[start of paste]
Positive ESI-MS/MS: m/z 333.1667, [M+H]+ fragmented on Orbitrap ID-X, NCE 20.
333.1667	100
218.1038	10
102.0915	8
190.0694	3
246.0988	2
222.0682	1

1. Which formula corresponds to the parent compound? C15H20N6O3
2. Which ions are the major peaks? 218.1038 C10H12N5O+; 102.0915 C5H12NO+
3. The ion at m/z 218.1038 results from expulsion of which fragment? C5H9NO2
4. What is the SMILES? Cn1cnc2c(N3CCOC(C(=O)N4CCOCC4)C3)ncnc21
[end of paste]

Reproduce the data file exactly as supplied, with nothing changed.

Positive ESI-MS/MS: m/z 333.1667, [M+H]+ fragmented on Orbitrap ID-X, NCE 20.
333.1667	100
218.1038	10
102.0915	8
190.0694	3
246.0988	2
222.0682	1

1. Which formula corresponds to the parent compound? C15H20N6O3
2. Which ions are the major peaks? 218.1038 C10H12N5O+; 102.0915 C5H12NO+
3. The ion at m/z 218.1038 results from expulsion of which fragment? C5H9NO2
4. What is the SMILES? Cn1cnc2c(N3CCOC(C(=O)N4CCOCC4)C3)ncnc21